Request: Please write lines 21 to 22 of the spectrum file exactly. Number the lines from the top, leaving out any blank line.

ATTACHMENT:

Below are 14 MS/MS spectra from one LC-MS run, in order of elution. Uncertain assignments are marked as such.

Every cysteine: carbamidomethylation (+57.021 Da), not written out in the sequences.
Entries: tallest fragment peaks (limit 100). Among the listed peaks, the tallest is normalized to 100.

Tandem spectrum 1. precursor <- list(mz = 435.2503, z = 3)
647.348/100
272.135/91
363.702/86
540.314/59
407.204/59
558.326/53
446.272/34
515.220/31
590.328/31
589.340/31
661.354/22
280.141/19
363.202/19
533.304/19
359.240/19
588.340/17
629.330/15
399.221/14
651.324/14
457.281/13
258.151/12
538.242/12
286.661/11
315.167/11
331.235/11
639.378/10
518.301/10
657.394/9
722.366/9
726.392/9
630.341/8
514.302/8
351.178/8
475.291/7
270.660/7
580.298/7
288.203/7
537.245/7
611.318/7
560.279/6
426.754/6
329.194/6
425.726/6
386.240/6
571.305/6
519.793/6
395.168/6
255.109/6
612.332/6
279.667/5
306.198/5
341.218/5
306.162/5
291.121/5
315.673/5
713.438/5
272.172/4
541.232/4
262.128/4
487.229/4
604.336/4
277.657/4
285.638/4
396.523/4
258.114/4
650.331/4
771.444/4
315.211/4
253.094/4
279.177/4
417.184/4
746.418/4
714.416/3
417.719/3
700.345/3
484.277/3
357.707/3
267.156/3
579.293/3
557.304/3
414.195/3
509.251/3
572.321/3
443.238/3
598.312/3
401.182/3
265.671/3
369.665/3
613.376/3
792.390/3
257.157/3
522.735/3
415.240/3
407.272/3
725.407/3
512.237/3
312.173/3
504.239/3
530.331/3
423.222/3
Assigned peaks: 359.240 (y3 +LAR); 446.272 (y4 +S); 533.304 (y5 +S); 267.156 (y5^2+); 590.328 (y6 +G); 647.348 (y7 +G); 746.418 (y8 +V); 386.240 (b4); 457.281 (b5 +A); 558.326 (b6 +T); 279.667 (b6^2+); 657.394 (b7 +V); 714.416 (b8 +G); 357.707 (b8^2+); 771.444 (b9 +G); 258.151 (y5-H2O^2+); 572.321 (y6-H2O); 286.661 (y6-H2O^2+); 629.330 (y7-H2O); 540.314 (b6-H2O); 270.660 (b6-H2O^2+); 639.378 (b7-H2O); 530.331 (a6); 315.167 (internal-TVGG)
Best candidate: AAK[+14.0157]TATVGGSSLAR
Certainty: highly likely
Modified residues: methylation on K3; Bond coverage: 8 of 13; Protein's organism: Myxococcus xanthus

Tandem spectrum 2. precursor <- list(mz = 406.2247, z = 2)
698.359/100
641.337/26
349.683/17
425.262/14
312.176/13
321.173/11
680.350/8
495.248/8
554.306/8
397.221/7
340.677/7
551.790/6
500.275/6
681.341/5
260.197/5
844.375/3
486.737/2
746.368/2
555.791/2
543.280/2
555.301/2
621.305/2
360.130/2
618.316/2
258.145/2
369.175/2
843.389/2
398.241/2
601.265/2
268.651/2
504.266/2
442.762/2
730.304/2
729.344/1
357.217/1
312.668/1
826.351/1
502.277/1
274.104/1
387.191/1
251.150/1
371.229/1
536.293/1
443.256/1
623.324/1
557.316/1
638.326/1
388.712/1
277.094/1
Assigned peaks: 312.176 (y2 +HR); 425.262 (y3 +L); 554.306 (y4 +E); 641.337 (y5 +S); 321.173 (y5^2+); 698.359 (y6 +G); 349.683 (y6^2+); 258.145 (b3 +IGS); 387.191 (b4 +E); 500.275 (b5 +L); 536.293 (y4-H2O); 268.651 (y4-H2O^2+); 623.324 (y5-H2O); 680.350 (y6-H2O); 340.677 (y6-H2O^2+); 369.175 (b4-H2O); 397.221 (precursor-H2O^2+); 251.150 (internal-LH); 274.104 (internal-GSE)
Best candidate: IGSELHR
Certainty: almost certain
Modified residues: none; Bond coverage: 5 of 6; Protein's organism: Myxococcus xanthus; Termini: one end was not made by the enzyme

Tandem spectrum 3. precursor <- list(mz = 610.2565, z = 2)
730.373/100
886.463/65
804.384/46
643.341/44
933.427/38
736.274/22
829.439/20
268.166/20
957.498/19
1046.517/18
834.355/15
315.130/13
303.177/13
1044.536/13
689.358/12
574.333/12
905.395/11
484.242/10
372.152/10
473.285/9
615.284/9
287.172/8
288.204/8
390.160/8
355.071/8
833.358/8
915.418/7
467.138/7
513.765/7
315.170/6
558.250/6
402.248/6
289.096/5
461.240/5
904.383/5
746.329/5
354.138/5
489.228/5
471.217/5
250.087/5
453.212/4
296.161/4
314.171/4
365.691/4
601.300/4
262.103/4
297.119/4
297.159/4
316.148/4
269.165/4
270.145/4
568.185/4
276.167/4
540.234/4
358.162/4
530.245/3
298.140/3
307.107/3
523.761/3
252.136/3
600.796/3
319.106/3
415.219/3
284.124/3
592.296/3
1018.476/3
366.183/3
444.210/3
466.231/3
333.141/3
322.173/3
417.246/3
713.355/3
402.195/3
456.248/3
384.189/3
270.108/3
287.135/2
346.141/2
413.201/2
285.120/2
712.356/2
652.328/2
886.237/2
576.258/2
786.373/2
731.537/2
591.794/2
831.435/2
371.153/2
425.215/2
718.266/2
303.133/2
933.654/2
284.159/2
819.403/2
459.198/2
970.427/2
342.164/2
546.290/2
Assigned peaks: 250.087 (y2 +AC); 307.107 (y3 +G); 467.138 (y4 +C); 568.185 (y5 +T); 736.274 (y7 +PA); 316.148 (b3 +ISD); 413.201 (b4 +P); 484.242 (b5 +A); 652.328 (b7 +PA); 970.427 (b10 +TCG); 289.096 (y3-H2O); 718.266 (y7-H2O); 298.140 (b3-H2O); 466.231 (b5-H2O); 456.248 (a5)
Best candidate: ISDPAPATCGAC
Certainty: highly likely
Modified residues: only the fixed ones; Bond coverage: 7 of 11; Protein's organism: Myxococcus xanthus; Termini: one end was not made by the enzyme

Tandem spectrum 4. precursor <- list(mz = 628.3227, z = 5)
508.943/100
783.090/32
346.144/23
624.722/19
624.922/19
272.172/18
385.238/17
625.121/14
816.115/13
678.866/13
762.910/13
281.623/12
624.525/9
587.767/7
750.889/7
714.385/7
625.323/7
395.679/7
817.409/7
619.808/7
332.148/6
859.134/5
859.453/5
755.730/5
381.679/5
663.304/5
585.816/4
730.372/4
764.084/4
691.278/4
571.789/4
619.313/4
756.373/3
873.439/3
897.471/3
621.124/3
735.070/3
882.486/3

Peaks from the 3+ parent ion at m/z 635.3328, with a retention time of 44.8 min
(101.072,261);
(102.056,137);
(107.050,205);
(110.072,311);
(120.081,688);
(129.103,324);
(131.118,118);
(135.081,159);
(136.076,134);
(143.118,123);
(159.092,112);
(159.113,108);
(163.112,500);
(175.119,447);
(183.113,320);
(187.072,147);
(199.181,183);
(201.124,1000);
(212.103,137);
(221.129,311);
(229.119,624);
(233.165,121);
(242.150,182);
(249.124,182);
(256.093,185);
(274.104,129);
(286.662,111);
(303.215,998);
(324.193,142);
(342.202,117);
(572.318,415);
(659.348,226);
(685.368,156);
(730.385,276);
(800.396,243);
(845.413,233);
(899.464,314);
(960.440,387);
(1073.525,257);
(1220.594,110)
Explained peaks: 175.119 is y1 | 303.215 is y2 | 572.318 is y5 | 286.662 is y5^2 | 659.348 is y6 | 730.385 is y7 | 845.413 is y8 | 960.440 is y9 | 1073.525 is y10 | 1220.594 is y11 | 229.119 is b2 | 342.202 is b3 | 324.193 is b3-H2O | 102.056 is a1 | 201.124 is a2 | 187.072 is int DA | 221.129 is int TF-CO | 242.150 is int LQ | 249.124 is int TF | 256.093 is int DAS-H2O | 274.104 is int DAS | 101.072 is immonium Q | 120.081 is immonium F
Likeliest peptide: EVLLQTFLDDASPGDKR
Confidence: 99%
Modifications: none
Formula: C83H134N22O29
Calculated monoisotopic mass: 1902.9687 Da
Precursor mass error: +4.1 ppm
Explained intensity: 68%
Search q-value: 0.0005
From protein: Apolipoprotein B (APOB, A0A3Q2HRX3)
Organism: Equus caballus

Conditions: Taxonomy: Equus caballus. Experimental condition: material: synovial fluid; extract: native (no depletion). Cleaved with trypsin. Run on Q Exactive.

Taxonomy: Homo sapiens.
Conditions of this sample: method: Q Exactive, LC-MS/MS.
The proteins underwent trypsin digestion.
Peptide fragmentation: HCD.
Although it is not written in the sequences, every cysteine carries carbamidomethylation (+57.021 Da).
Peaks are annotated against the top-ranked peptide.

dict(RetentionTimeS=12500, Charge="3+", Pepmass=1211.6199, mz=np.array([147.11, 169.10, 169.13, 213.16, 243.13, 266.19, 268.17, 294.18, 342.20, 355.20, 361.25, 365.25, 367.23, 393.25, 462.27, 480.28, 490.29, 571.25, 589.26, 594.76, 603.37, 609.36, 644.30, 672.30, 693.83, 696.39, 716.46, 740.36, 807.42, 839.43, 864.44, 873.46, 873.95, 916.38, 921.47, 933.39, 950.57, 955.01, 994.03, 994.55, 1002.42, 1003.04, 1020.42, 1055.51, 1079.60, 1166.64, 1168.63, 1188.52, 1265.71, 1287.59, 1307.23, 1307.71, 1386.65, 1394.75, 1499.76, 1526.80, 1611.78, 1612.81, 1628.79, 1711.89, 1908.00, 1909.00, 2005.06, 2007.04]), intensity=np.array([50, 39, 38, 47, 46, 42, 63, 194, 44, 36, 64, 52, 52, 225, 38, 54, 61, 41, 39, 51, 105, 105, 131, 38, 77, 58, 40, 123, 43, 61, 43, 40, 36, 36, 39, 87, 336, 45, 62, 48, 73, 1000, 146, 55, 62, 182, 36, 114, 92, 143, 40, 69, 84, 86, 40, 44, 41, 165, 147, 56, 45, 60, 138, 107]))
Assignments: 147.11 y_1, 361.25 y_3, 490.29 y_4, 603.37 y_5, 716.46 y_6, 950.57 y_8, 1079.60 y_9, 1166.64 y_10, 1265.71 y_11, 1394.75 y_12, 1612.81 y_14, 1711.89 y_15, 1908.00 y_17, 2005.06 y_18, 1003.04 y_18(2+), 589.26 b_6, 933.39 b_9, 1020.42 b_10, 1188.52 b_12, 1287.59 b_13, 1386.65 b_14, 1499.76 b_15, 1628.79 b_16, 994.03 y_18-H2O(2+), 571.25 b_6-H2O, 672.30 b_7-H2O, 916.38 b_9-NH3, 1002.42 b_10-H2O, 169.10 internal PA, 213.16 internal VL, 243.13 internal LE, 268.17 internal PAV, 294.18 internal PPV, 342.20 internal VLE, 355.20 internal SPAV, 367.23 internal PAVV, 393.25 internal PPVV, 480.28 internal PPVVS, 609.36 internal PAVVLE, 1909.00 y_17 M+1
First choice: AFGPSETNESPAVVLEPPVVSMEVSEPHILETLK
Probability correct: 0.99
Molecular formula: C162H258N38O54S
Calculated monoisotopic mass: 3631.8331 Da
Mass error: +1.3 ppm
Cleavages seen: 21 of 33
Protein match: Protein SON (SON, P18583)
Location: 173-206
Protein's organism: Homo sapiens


629.330/15
399.221/14